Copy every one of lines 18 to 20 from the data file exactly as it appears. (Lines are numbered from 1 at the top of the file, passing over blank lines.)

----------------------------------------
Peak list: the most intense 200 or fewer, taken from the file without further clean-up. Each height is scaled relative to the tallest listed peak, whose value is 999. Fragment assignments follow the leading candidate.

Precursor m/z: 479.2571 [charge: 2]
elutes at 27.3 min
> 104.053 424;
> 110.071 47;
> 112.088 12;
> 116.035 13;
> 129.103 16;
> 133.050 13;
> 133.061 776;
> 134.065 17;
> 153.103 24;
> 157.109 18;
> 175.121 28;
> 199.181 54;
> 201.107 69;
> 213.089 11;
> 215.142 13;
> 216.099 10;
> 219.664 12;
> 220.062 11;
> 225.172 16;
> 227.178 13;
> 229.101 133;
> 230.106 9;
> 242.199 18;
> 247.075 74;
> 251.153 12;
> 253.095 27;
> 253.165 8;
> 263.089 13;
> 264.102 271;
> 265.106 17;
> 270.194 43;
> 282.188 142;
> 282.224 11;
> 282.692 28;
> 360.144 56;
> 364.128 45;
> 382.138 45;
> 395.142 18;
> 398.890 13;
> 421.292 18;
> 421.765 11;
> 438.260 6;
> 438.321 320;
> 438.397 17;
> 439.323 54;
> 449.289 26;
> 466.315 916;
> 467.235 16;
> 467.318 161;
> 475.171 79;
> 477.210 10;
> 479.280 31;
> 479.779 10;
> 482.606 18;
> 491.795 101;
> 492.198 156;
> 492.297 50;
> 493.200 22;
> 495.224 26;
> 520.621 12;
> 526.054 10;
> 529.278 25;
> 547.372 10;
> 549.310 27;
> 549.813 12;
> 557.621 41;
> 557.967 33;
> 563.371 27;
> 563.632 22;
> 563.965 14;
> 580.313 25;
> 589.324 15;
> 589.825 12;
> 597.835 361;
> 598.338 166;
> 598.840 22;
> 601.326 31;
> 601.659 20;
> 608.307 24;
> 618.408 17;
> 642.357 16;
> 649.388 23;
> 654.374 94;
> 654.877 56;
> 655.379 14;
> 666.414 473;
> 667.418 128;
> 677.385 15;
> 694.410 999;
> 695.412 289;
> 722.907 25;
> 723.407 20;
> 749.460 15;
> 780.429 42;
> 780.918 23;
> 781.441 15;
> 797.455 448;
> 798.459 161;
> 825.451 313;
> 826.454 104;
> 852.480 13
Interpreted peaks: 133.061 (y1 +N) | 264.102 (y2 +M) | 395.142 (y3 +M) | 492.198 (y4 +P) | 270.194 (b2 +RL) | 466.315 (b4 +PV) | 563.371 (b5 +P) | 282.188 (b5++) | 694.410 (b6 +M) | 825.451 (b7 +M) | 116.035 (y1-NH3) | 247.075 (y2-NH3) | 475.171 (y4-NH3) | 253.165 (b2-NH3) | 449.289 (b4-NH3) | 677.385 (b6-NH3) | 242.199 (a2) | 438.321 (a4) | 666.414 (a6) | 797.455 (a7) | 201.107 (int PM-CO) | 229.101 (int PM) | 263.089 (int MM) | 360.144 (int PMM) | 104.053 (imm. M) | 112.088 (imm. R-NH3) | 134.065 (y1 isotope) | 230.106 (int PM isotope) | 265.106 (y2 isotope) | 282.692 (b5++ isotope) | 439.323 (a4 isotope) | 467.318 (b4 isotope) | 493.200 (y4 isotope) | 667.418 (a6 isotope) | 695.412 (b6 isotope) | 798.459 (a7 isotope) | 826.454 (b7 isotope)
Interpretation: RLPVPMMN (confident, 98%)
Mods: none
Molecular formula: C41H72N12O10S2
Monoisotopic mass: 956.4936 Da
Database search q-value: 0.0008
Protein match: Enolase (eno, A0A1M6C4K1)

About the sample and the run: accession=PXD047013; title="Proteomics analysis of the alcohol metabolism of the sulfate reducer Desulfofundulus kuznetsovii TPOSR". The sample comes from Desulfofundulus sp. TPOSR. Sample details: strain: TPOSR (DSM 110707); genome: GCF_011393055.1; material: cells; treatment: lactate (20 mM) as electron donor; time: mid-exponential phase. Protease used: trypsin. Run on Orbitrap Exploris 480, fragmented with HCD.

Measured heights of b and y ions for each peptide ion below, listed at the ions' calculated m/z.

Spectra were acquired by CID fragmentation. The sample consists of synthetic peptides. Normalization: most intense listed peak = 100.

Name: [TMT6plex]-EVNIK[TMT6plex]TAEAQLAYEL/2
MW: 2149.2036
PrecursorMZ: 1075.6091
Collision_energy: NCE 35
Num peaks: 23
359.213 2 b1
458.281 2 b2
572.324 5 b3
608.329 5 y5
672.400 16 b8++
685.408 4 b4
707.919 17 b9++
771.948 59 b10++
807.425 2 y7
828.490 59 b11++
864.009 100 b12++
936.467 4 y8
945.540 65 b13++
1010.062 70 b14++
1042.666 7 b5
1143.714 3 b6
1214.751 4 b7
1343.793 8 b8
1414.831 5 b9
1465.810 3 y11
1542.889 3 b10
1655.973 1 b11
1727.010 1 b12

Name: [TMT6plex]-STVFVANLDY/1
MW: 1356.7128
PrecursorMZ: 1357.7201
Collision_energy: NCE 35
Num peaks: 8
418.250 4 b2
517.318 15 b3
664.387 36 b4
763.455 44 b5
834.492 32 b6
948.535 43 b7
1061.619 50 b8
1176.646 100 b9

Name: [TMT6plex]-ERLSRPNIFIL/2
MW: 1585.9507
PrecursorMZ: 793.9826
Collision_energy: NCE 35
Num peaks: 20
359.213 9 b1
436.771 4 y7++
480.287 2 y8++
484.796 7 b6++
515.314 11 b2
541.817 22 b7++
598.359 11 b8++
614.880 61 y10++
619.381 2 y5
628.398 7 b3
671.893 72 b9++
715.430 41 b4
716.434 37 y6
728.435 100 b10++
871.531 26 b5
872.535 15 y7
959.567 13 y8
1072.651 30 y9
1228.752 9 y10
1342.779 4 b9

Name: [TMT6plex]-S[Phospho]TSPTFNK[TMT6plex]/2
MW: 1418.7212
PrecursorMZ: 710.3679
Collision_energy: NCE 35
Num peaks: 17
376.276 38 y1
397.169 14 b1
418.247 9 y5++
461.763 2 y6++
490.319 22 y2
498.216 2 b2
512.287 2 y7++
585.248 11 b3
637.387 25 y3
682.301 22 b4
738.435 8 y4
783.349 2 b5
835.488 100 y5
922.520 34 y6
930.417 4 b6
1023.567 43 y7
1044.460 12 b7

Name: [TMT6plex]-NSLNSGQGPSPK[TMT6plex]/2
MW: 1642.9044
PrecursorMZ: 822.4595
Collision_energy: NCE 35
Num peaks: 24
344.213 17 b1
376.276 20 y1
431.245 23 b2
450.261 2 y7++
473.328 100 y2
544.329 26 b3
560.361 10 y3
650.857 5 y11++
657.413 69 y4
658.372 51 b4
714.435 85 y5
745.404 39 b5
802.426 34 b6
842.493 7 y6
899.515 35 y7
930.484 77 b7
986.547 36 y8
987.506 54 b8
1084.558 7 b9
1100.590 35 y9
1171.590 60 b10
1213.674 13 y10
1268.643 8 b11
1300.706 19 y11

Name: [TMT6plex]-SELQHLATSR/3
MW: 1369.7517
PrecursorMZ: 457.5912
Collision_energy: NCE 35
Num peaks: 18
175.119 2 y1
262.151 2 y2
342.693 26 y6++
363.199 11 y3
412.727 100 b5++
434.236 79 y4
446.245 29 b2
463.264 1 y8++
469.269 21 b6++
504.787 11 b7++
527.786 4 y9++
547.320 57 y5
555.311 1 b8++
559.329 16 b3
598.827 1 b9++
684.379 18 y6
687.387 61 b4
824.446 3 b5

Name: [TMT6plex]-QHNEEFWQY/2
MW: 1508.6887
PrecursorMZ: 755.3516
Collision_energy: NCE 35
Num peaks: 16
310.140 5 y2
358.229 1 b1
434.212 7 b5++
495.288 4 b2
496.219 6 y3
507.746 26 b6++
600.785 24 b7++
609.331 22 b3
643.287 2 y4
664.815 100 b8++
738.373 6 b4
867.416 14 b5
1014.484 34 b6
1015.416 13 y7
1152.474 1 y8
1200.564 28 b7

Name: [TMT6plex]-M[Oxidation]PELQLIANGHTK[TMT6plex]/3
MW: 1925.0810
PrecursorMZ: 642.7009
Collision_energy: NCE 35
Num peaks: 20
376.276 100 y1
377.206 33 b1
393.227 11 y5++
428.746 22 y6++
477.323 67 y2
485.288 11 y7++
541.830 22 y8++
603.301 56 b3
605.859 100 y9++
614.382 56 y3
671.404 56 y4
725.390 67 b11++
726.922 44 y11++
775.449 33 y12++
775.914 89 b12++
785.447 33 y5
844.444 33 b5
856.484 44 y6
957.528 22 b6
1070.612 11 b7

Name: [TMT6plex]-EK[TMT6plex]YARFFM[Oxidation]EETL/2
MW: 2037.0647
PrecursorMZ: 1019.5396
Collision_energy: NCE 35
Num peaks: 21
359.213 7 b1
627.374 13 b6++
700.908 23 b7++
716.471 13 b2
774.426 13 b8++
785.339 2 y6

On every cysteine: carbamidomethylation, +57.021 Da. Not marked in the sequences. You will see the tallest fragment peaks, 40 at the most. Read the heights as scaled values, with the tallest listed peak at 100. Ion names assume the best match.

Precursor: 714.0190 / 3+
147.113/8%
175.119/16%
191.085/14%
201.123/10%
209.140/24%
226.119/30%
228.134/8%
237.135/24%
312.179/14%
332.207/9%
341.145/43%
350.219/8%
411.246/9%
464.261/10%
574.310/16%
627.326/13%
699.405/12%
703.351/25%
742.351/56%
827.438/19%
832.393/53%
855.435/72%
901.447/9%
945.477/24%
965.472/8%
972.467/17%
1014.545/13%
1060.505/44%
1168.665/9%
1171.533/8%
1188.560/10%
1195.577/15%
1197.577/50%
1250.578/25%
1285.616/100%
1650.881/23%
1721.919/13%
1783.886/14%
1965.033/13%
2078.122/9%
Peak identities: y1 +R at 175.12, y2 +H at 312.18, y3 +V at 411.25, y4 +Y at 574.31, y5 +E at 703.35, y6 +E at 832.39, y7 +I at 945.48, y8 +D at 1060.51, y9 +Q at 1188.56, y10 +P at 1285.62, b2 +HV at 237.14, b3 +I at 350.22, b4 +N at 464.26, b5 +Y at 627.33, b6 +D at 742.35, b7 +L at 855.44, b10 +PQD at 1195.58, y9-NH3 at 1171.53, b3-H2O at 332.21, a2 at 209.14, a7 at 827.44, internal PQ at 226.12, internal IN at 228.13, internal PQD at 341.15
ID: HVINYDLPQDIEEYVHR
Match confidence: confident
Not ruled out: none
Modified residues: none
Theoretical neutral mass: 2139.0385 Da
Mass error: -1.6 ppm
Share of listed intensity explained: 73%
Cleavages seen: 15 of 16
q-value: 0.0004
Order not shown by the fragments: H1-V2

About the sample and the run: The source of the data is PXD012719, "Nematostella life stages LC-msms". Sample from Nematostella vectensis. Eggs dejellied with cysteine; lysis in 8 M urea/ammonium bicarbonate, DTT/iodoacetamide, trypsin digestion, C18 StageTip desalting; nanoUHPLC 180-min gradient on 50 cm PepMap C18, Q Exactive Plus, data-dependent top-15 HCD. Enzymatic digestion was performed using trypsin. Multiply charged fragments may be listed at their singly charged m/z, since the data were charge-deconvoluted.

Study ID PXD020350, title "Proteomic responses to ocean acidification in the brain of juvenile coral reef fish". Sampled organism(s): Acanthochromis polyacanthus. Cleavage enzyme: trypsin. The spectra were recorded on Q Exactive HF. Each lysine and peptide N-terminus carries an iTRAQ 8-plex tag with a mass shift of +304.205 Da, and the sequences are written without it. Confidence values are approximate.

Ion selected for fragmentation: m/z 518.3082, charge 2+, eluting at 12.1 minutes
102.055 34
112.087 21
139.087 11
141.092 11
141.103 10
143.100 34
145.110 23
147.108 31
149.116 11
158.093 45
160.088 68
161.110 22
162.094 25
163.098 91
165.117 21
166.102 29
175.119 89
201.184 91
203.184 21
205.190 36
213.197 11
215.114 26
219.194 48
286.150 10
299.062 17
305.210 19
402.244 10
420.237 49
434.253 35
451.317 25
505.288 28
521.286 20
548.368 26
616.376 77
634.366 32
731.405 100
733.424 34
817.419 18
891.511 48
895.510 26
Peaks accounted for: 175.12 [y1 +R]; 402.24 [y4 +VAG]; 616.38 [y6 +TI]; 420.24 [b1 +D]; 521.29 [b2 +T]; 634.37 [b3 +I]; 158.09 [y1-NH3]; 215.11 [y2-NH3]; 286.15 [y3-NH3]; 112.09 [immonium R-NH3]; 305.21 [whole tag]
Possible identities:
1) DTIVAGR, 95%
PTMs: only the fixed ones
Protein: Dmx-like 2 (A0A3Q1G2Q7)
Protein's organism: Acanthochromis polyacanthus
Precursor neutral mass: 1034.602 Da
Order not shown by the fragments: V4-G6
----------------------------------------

> 215.142 13;
> 216.099 10;
> 219.664 12;